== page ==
Fascination of the Boring: 1983-1989 Toyota Van

Also known as the MasterAce, the Passenger Van, and advertised for its last two years as a Wonderwagon, the 1980s Toyota Van is a fascinating vehicle. 

Oh wait, no it’s not. I forgot that for a minute there. It’s just an old van.

Well, it’s probably not as much of a landmark vehicle as its contemporaries, the Chrysler and Renault minivans, none of them came with such a remarkably short wheelbase or escape pod styline.

Is this the closest the world has seen to a Syd Mead concept coming to life?

Its unpretentious manner and durable mechanics give it a definite charm, and any additional owner-added modifications just end up looking the business.

With such a plain exterior, the fuzzy zebra interior comes across as exceedingly awesome.

Even the factory appointments of zippy stripes shine out from such a straight-laced design.

In all seriousness, however, it is crazy to think that car enthusiasts so readily declare these cars as nothing more than humdrum and uninteresting. Toyota vans have had millions more miles on their collective odometers than probably every Ferrari ever built put together. If Toyota Vans like this one are just plain, everyday appliances, then they only show more clearly the habits and traditions of automobile use.

Car culture is always being defined by its extremities, and for good reason. The strange, unusual, rare cases of automobile history elucidate the trends and standards of mainstream motoring by testing their boundaries.

The Toyota Van “proved” no realities of driving and owning an automobile, but it is a clear picture of what transportation looked like to a vast number of delivery drivers and frugal families. For that it is interesting, and for its rough dynamics and intergalactic styling, I love this old Toyota Van.

For Reference:

I found my information on the Toyota Van at Toyoland.com and on wikipedia:



Also, some Toyota Vans showed up on DOTS, but I’m still waiting for Curbside Classics to do a piece on these old Toyotas:


This entry was posted in Davis, Fascination of the Boring, Pictures. Bookmark the permalink.

8 Responses to Fascination of the Boring: 1983-1989 Toyota Van

  1. Isaura says:

    I would like to know what is the price of the van

  2. TP says:

    i owned 2 but it was fun to drive and you could put a full size sheet of plywood in it they had head gasket issues

  3. victor cruz says:

    who has eny of this vans for sale??

  4. deez nutts says:

    I for one have a 1989 toyota van and I think its the coolest van out there hands down who cares what other people say I sure dont..im looking forward to the up coming years that im going to spend with this van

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  6. tom says:

    i have one of these vans and i love it. For the year it loaded with gadgets. The moon roof is really awesome. The little four cylinder engine isn”t the easiest to work on because of the compact design but that doesn’t matter because it”s so reliable. The turning radius is unbeat anywhere. Takes a little bit of time to get parts because of the age. Gas mileage is around 24 highway.

  7. Smacdoug1 says:

    im just so excited to get one of these beasts…. im gunna love the crap out of it and camp everywhere! aww so much fun, so cool looking, I love unique ugly designs like this! im sure they have the same engines in other cars that are more common right? engine parts are hopefully not to hard to find…..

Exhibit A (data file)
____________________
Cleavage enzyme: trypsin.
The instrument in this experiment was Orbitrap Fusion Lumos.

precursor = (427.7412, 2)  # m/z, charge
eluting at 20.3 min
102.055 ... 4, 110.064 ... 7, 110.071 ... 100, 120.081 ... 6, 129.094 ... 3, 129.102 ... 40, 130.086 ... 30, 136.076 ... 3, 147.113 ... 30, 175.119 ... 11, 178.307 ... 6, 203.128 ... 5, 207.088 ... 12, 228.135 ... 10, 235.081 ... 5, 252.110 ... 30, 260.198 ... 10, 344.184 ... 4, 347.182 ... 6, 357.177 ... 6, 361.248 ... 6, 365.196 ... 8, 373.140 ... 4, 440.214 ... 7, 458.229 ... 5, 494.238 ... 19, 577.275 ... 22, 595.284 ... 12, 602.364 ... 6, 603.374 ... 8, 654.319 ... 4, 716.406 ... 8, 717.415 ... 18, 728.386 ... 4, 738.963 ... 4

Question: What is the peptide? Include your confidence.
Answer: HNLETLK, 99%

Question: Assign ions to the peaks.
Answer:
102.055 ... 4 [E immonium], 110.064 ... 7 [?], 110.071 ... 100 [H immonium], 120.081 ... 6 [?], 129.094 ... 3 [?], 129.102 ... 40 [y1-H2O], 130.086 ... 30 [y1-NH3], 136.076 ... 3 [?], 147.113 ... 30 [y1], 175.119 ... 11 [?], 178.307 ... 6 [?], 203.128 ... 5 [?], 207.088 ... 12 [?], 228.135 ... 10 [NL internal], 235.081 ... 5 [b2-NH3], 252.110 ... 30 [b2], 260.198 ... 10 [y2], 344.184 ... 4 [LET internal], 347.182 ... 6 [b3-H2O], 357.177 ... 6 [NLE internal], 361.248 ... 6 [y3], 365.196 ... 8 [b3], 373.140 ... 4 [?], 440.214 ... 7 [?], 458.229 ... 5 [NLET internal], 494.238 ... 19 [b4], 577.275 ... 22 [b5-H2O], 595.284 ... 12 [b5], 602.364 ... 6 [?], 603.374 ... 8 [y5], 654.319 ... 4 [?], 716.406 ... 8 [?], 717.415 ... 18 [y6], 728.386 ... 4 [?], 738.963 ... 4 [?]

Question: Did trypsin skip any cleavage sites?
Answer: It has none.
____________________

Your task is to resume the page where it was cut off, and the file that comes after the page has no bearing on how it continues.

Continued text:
8. John T. Kuhrke says:

    It is interesting you wrote an articIe on the fascination with them. I don’t imagine it exists anymore, but there was Iike a cuIt foIIowing back in the day. I have owned a coupIe vehicIes over the years that attracted a crowd, but Toy Van crowd was the most avid.
    I had an ’86 I bought around ’90. It was in good shape. StiII shiny on the top side. And contrary to what most peopIe surmised, they did reaIIy weII in crash tests.
    The cuIt thing was freaky. If you stopped somewhere, 2 more wouId join you, just to jaw a speII.. Now there are 3 of us Toyota Van owners sitting in a gas station or roadside turnout, yakking about how wonderfuI our vans are. Around 1993, I had 260,000 on mine, and I was kinda proud of that. Geeze, I begin taIking to these cuItists that have Iike 400,000 on theirs. These peopIe were avid fans!! And the common thread to the conversations was, “Never done anything to it other than brakes and stuff”.
    They were buIIet proof. I had to have the aIternator rebuiIt once. And, one day, when I was pounding the road in OkIahoma, I threw a fan beIt. With 2 good beIts Ieft, I shouId have been abIe to get to a garage. But when the beIt went, it took out a radiator hose. So I had to get it towed in and fixed. That was my big experience.
    I absoIuteIy Ioved that van. I used to do a Iot of carpentry and stuff. The van was so short it amazed peopie what you couId get inside of it. You couId put 4X8 sheets of pIywood inside it,and cIose the door. The trick was, the sheets had to go on top of the cross tunneI behind the seats, and to compensate, I just put about 4 miIk crates in back so the pIywood sat IeveI.
    You know how hard it is to impress peopIe. One day I went down to the Sears store to pick up a washer and dryer I’d ordered. The guy Iooks at my van and says you can’t fit these in there. Mind you, the machines were stiII packed in those huge card board box/crates. WeII, I Iifted the taiIgate, and we sIid them in without any tiIting or jimmying. I mean just sIid the IN!! This guy actuaIIy was standing there with his mouth hanging open. The van was so taII inside there was room to spare. And there was stiII a coupIe feet Ieft over in back when I cIosed the hatch. I Ieft him standing in the aIIey, scratching his head.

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